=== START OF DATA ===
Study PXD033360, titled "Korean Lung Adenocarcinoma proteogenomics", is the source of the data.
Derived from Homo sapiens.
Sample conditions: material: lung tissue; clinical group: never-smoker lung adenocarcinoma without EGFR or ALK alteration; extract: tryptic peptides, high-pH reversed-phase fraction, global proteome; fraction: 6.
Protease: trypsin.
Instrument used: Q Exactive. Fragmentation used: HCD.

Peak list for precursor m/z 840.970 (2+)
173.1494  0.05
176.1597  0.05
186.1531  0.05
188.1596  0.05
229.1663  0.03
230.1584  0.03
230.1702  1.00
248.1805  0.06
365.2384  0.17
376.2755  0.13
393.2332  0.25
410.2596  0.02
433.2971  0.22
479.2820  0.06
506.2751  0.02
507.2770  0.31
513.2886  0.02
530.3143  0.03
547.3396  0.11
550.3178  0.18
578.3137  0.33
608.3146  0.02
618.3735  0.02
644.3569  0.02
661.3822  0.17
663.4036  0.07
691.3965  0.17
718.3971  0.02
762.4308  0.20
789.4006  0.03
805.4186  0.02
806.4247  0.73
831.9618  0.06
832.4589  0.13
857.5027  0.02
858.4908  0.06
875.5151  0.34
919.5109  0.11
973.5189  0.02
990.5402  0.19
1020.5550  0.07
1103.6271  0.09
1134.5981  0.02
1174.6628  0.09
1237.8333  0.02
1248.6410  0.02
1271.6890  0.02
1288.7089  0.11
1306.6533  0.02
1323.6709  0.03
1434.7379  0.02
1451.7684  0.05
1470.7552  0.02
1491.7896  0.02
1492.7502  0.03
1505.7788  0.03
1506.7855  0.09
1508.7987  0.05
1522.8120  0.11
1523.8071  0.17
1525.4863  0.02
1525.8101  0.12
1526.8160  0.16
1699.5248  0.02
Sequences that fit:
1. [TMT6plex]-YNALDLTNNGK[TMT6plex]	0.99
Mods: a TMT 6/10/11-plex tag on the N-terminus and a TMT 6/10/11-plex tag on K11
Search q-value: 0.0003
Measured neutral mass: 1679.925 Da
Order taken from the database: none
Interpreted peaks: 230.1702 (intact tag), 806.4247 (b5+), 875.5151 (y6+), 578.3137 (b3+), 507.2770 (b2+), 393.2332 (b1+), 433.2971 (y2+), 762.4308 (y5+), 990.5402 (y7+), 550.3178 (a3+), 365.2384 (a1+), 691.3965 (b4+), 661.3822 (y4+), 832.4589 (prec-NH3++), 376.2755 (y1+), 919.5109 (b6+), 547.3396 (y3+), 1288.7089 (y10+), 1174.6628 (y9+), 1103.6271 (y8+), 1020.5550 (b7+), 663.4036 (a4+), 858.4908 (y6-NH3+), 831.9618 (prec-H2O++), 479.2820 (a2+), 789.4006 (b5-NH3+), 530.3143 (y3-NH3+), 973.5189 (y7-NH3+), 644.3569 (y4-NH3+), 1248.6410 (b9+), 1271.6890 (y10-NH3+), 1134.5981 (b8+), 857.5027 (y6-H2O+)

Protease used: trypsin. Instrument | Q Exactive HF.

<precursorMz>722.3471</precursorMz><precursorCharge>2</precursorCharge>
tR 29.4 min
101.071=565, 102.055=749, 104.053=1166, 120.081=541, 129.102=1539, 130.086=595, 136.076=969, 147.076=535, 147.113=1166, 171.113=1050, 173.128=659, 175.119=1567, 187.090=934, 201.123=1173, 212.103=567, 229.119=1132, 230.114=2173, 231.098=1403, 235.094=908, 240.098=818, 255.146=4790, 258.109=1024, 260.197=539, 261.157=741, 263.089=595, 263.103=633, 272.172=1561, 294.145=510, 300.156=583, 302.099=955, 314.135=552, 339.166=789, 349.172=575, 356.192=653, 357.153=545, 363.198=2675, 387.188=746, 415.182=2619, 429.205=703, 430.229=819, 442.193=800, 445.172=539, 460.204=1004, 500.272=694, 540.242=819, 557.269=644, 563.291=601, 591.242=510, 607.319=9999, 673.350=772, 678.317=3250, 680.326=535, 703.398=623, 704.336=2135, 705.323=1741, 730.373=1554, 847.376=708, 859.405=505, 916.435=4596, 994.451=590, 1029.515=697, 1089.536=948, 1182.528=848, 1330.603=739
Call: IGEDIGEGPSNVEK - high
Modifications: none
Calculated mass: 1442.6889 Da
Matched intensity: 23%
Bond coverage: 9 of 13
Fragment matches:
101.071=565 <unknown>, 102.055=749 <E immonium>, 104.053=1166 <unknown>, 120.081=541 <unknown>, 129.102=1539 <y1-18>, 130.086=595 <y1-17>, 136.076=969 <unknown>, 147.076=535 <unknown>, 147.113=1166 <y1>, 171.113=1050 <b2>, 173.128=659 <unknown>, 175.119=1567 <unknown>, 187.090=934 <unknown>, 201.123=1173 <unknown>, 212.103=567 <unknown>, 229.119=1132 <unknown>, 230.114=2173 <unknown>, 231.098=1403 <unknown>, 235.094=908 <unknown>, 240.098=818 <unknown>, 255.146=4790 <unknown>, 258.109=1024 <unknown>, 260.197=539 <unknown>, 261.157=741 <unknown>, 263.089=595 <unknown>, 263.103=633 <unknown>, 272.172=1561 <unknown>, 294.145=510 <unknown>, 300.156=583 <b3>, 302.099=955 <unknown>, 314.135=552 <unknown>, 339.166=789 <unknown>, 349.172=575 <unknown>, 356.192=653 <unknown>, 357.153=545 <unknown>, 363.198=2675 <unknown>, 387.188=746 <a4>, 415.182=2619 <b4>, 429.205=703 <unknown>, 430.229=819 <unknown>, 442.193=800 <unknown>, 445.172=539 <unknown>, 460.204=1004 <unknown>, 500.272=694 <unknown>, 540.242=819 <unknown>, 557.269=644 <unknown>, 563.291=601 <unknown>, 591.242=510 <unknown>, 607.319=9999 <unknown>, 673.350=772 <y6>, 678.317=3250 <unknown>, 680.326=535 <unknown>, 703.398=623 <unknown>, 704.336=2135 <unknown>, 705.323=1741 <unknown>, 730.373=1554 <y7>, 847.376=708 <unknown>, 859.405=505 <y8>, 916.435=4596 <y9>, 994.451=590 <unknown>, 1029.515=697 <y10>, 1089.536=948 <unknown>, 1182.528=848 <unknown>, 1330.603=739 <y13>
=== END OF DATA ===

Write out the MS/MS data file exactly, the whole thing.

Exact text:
Study PXD033360, titled "Korean Lung Adenocarcinoma proteogenomics", is the source of the data.
Derived from Homo sapiens.
Sample conditions: material: lung tissue; clinical group: never-smoker lung adenocarcinoma without EGFR or ALK alteration; extract: tryptic peptides, high-pH reversed-phase fraction, global proteome; fraction: 6.
Protease: trypsin.
Instrument used: Q Exactive. Fragmentation used: HCD.

Peak list for precursor m/z 840.970 (2+)
173.1494  0.05
176.1597  0.05
186.1531  0.05
188.1596  0.05
229.1663  0.03
230.1584  0.03
230.1702  1.00
248.1805  0.06
365.2384  0.17
376.2755  0.13
393.2332  0.25
410.2596  0.02
433.2971  0.22
479.2820  0.06
506.2751  0.02
507.2770  0.31
513.2886  0.02
530.3143  0.03
547.3396  0.11
550.3178  0.18
578.3137  0.33
608.3146  0.02
618.3735  0.02
644.3569  0.02
661.3822  0.17
663.4036  0.07
691.3965  0.17
718.3971  0.02
762.4308  0.20
789.4006  0.03
805.4186  0.02
806.4247  0.73
831.9618  0.06
832.4589  0.13
857.5027  0.02
858.4908  0.06
875.5151  0.34
919.5109  0.11
973.5189  0.02
990.5402  0.19
1020.5550  0.07
1103.6271  0.09
1134.5981  0.02
1174.6628  0.09
1237.8333  0.02
1248.6410  0.02
1271.6890  0.02
1288.7089  0.11
1306.6533  0.02
1323.6709  0.03
1434.7379  0.02
1451.7684  0.05
1470.7552  0.02
1491.7896  0.02
1492.7502  0.03
1505.7788  0.03
1506.7855  0.09
1508.7987  0.05
1522.8120  0.11
1523.8071  0.17
1525.4863  0.02
1525.8101  0.12
1526.8160  0.16
1699.5248  0.02
Sequences that fit:
1. [TMT6plex]-YNALDLTNNGK[TMT6plex]	0.99
Mods: a TMT 6/10/11-plex tag on the N-terminus and a TMT 6/10/11-plex tag on K11
Search q-value: 0.0003
Measured neutral mass: 1679.925 Da
Order taken from the database: none
Interpreted peaks: 230.1702 (intact tag), 806.4247 (b5+), 875.5151 (y6+), 578.3137 (b3+), 507.2770 (b2+), 393.2332 (b1+), 433.2971 (y2+), 762.4308 (y5+), 990.5402 (y7+), 550.3178 (a3+), 365.2384 (a1+), 691.3965 (b4+), 661.3822 (y4+), 832.4589 (prec-NH3++), 376.2755 (y1+), 919.5109 (b6+), 547.3396 (y3+), 1288.7089 (y10+), 1174.6628 (y9+), 1103.6271 (y8+), 1020.5550 (b7+), 663.4036 (a4+), 858.4908 (y6-NH3+), 831.9618 (prec-H2O++), 479.2820 (a2+), 789.4006 (b5-NH3+), 530.3143 (y3-NH3+), 973.5189 (y7-NH3+), 644.3569 (y4-NH3+), 1248.6410 (b9+), 1271.6890 (y10-NH3+), 1134.5981 (b8+), 857.5027 (y6-H2O+)

Protease used: trypsin. Instrument | Q Exactive HF.

<precursorMz>722.3471</precursorMz><precursorCharge>2</precursorCharge>
tR 29.4 min
101.071=565, 102.055=749, 104.053=1166, 120.081=541, 129.102=1539, 130.086=595, 136.076=969, 147.076=535, 147.113=1166, 171.113=1050, 173.128=659, 175.119=1567, 187.090=934, 201.123=1173, 212.103=567, 229.119=1132, 230.114=2173, 231.098=1403, 235.094=908, 240.098=818, 255.146=4790, 258.109=1024, 260.197=539, 261.157=741, 263.089=595, 263.103=633, 272.172=1561, 294.145=510, 300.156=583, 302.099=955, 314.135=552, 339.166=789, 349.172=575, 356.192=653, 357.153=545, 363.198=2675, 387.188=746, 415.182=2619, 429.205=703, 430.229=819, 442.193=800, 445.172=539, 460.204=1004, 500.272=694, 540.242=819, 557.269=644, 563.291=601, 591.242=510, 607.319=9999, 673.350=772, 678.317=3250, 680.326=535, 703.398=623, 704.336=2135, 705.323=1741, 730.373=1554, 847.376=708, 859.405=505, 916.435=4596, 994.451=590, 1029.515=697, 1089.536=948, 1182.528=848, 1330.603=739
Call: IGEDIGEGPSNVEK - high
Modifications: none
Calculated mass: 1442.6889 Da
Matched intensity: 23%
Bond coverage: 9 of 13
Fragment matches:
101.071=565 <unknown>, 102.055=749 <E immonium>, 104.053=1166 <unknown>, 120.081=541 <unknown>, 129.102=1539 <y1-18>, 130.086=595 <y1-17>, 136.076=969 <unknown>, 147.076=535 <unknown>, 147.113=1166 <y1>, 171.113=1050 <b2>, 173.128=659 <unknown>, 175.119=1567 <unknown>, 187.090=934 <unknown>, 201.123=1173 <unknown>, 212.103=567 <unknown>, 229.119=1132 <unknown>, 230.114=2173 <unknown>, 231.098=1403 <unknown>, 235.094=908 <unknown>, 240.098=818 <unknown>, 255.146=4790 <unknown>, 258.109=1024 <unknown>, 260.197=539 <unknown>, 261.157=741 <unknown>, 263.089=595 <unknown>, 263.103=633 <unknown>, 272.172=1561 <unknown>, 294.145=510 <unknown>, 300.156=583 <b3>, 302.099=955 <unknown>, 314.135=552 <unknown>, 339.166=789 <unknown>, 349.172=575 <unknown>, 356.192=653 <unknown>, 357.153=545 <unknown>, 363.198=2675 <unknown>, 387.188=746 <a4>, 415.182=2619 <b4>, 429.205=703 <unknown>, 430.229=819 <unknown>, 442.193=800 <unknown>, 445.172=539 <unknown>, 460.204=1004 <unknown>, 500.272=694 <unknown>, 540.242=819 <unknown>, 557.269=644 <unknown>, 563.291=601 <unknown>, 591.242=510 <unknown>, 607.319=9999 <unknown>, 673.350=772 <y6>, 678.317=3250 <unknown>, 680.326=535 <unknown>, 703.398=623 <unknown>, 704.336=2135 <unknown>, 705.323=1741 <unknown>, 730.373=1554 <y7>, 847.376=708 <unknown>, 859.405=505 <y8>, 916.435=4596 <y9>, 994.451=590 <unknown>, 1029.515=697 <y10>, 1089.536=948 <unknown>, 1182.528=848 <unknown>, 1330.603=739 <y13>